Two households: one moving home, the other fancying a couple of shows in London. Therefore we had four granddaughters in the house. Why not go away? – the car has seven seats, after all. So we set off for Garstang (where else?). But first we went to Blackpool. The tide was out, lashing against the sea wall, the waves not fiddling nor small. The girls – Lily (8), Ava (7), Ellie (6) and Sylvie (5) – made friends with a boy called Riley from Manchester whose granddad was fishing, though without material product so far as we could see.
We bought a family tram ticket from a conductor who winked at Sylvie’s age and we went up and down the front, to the South Pier and beyond. The place was humming. We explored the Central Pier and splodged in the sea when the tide finally went out. I was surprised by how many foreign tourists and Asians there were, but I doubt the girls noticed as Ava and Sylvie are of “Asian heritage” themselves.
At the hotel in Garstang they gave us free gifts of (specifically) Lancashire milk and crisps. The former was not of use to us. To eat we made our way, through a dozen miles of quiet backwaters, seeing a hare and llamas and a lot of cows on the way, to the Knott End Chippy where we ate our fish and chips on a bench overlooking a swamp the size of London: Morecambe Bay with the tide out.
Day two: the Lake District. Specifically, Beatrix Potter’s house, Hill Top Farm. Busy destination surrounded by lovely, limpid green woods and meadows. I had been wanting to take Sylvie in particular, but I’m not sure she likes the idea that Peter Rabbit is made up. The others probably got more out of it. The walk to Jeremy Fisher’s pond was marred by a very sharp shower, but consoled by the sight of a very young calf.
Our trip to Coniston was fraught, buses that should never be there jamming the roads and a shortage of parking spaces which led to Ann defending one with her body. A picnic by the lake and then the peace of the National Trust’s “steam Gondola” touring the lake. The weather was good and getting better so we could watch the cloud lifting off the Old Man and its range. The girls were both bored and happy, a perfectly acceptable condition for grandchildren. And probably Ava wasn’t bored as she followed our progress studiously on the O/S map. We ate “in” that evening; they put us in the posh dining room where the artistically folded napkins were a great hit and it was good that the girls could go straight out onto the golf course to play as the sun was setting.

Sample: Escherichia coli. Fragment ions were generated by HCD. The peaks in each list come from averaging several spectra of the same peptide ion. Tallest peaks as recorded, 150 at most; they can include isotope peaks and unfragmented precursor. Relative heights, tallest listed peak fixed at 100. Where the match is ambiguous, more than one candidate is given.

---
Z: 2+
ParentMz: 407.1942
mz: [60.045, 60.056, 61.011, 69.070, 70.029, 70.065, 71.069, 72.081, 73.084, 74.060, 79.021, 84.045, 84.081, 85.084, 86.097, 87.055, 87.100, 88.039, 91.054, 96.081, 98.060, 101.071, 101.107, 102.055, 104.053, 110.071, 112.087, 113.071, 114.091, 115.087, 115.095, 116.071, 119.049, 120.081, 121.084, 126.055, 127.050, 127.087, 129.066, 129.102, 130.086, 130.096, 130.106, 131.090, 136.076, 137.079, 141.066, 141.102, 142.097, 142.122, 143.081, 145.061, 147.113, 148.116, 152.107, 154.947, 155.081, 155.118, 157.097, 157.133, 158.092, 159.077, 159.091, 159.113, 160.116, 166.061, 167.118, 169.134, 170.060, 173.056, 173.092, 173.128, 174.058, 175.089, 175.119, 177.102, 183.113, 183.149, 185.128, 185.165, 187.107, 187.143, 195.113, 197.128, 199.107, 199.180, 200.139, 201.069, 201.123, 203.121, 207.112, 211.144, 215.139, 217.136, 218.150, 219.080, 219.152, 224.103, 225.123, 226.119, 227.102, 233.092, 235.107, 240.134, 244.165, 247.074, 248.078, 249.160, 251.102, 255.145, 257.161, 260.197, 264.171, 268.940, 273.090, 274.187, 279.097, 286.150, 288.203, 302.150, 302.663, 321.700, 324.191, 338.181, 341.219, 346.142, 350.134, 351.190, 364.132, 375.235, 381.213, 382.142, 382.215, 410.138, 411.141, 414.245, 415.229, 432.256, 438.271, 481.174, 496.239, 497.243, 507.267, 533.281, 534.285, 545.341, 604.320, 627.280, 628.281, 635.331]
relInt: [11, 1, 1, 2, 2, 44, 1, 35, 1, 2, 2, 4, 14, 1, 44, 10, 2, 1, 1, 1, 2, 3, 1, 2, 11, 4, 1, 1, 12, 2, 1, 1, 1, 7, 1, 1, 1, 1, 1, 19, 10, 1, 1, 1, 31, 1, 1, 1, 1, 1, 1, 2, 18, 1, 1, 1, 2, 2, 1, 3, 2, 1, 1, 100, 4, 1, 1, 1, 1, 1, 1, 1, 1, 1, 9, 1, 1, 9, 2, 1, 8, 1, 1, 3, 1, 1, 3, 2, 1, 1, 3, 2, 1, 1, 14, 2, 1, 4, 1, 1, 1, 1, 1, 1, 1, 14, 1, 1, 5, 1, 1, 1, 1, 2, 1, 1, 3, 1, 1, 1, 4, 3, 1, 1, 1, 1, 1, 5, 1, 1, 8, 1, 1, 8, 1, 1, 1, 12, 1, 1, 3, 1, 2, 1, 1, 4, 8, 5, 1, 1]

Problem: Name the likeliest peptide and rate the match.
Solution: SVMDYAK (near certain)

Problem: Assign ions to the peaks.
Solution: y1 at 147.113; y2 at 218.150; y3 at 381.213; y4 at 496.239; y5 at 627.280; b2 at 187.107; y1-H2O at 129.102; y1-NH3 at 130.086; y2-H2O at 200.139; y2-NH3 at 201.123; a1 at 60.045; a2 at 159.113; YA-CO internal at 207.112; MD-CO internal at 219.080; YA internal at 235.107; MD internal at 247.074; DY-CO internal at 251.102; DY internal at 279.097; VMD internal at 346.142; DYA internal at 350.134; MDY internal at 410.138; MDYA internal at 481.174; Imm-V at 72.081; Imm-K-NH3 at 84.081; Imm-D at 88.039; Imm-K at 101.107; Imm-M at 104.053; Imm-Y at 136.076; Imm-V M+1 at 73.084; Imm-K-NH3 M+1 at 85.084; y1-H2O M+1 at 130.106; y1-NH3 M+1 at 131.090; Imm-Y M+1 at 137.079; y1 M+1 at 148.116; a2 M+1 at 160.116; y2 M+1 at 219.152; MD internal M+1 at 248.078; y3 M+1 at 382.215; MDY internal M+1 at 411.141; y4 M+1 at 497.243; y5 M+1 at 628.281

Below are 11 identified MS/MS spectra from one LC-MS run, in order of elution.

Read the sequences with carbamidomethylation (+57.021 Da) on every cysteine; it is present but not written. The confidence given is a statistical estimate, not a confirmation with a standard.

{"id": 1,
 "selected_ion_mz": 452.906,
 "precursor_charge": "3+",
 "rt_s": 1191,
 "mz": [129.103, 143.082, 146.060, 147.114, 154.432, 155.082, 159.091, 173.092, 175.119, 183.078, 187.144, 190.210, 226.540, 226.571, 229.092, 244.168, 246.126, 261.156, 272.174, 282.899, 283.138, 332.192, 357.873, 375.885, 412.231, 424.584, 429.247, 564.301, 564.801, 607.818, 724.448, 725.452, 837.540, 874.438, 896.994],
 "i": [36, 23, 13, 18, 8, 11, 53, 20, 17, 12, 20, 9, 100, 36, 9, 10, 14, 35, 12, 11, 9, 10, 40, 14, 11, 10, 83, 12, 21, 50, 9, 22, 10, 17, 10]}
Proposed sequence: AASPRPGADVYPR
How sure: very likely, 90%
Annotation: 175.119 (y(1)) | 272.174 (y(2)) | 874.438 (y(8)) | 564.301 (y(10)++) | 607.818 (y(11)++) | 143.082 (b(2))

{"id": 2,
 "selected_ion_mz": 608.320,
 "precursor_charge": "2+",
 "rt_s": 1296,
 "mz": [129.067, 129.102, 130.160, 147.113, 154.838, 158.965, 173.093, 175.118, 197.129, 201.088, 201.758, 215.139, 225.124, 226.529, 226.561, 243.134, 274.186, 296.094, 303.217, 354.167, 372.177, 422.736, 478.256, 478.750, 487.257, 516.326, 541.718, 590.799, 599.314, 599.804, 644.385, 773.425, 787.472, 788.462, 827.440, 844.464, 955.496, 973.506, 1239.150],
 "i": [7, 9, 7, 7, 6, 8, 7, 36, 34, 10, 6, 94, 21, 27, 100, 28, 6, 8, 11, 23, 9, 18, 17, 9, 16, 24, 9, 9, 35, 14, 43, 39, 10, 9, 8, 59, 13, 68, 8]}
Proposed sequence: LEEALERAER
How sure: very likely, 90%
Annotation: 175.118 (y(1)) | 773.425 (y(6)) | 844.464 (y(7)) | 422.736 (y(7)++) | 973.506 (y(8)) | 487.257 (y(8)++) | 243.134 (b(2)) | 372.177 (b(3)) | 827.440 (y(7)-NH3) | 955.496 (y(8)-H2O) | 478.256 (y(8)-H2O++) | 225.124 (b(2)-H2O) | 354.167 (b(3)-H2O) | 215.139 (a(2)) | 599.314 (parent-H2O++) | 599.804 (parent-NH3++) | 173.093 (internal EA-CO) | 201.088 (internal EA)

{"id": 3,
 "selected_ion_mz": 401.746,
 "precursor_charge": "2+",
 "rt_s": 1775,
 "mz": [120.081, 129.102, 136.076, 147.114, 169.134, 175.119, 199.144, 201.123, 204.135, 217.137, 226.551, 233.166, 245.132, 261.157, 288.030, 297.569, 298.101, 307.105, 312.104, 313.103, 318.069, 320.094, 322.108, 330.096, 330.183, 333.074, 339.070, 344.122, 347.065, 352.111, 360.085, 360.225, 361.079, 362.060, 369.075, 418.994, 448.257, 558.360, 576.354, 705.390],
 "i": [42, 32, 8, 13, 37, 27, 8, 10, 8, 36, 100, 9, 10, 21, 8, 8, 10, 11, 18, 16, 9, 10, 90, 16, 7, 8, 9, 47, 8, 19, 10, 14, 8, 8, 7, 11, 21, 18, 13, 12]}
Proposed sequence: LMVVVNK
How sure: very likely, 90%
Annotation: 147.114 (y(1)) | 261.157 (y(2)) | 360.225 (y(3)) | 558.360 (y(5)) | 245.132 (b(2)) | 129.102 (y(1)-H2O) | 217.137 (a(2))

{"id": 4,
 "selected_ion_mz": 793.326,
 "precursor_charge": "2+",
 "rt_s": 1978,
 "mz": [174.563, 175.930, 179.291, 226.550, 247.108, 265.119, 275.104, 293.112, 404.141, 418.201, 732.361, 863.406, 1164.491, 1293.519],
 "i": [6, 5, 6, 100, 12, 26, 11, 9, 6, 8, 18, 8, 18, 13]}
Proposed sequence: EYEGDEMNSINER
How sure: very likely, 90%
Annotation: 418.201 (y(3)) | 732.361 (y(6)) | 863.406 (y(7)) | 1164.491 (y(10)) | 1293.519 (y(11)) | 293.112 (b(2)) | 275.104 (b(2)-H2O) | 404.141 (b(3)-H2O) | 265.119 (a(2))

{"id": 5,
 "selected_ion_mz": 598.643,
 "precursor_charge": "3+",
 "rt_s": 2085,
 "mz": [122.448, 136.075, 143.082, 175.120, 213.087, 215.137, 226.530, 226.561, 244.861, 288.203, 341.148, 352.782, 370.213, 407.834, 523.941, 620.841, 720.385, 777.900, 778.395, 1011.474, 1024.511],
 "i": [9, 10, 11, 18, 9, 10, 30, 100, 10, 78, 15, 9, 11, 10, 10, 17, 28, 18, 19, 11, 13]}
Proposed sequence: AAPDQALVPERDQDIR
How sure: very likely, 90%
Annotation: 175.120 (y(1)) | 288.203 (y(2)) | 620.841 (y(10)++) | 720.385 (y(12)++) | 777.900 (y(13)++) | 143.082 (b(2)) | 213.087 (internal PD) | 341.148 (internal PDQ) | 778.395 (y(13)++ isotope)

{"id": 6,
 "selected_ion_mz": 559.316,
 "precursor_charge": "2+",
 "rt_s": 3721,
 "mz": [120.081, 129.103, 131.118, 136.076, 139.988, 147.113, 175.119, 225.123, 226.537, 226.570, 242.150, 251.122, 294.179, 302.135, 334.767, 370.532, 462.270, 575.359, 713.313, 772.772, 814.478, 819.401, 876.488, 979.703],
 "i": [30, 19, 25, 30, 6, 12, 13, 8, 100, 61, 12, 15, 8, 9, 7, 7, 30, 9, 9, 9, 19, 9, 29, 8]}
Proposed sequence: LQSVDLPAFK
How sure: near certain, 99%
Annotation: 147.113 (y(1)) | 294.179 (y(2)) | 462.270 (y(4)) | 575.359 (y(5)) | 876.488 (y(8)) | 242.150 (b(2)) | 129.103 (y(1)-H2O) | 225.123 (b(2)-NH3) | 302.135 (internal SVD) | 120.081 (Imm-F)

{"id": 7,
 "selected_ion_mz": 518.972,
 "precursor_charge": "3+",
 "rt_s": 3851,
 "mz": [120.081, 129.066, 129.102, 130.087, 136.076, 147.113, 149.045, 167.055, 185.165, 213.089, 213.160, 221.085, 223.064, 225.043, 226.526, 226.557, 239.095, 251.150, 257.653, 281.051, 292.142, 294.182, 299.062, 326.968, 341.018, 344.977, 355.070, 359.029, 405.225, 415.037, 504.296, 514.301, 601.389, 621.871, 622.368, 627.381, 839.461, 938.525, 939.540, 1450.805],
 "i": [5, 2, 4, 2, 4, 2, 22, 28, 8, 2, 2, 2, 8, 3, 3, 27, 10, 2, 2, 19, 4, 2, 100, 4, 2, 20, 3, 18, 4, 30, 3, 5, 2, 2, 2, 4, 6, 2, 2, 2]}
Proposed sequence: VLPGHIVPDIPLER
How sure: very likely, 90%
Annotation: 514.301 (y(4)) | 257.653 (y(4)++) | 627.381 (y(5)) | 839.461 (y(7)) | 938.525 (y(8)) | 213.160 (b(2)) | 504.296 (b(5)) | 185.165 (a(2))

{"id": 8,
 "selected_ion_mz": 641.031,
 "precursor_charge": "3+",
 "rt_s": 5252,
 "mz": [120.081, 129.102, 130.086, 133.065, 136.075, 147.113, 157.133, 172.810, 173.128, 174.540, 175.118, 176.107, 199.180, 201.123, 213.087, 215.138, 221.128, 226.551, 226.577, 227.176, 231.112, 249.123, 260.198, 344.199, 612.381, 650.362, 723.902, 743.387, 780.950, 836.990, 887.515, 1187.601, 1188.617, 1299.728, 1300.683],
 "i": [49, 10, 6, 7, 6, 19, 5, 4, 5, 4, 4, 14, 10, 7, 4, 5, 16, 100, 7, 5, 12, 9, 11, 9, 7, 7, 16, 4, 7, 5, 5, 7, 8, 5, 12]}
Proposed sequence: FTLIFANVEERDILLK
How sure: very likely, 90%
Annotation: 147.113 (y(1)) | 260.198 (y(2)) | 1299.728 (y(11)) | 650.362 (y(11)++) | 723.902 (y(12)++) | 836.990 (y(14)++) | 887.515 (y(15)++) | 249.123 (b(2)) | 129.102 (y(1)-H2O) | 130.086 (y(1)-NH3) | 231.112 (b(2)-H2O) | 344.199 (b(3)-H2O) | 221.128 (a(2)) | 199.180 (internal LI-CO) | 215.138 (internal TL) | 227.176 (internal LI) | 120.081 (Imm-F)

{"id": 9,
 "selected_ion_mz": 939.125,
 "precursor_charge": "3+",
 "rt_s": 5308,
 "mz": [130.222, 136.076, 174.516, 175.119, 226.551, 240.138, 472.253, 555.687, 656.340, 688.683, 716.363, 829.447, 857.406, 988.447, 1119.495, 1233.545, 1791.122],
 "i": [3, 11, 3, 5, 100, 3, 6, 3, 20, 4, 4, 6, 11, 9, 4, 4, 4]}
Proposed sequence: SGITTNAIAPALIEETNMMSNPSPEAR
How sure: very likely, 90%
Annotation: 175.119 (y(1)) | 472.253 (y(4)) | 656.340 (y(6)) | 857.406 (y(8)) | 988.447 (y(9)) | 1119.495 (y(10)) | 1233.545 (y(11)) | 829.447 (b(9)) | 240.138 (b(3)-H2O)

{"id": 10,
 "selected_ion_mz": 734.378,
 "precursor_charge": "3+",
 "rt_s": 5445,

Day three: after breakfast we drove up to the beige and purple hills of the Forest of Bowland, the roads eerily empty even in this peak season in sharp contrast to those in the Lakes. We stopped at the Jubilee Tower, built in 1887 as a viewpoint. I had a hunch that this would be popular and I sold it as a “children’s castle”; they played Rapunzel and Queen of the Castle. A touch of the educational: it wasn’t the clearest of days, but you could still see reality as a kind of map: Blackpool Tower and the Fylde plain, Lancaster and Morecambe and the Lakes and the Bay, the vast emptiness of Bowland behind us.
Then Lancaster, where we played in the stocks of the grim old castle and ate pies. Finally, of course, back to Blackpool; the lobbying to return had been happening from the moment we left. Another family tram ticket and the expensive killing of time on the South Pier before the tide went out. A man, seeing me with the four girls, gave me six tickets to ride, saying “There you go, mate – you look as if you need them”. We used the tickets and I hadn’t the heart to explain that I’m probably not as poor as I look. By then the tide had gone out and the brave, squealing little lasses were able to immerse themselves in the Irish Sea. Sylvie, who nearly died last year, squeezed my hand and looked up nat me and said, “Grandpa, I really, really love Blackpool.” Before the dreaded motorway we had fish and chips and ice cream.
Apart from a stretch of road in Westmoreland everything was in the historic county of Lancashire, the homeland. There’s nowhere else I’d rather have taken them ‘cos it’s bloody amazing.
Lincoln Allison August 2017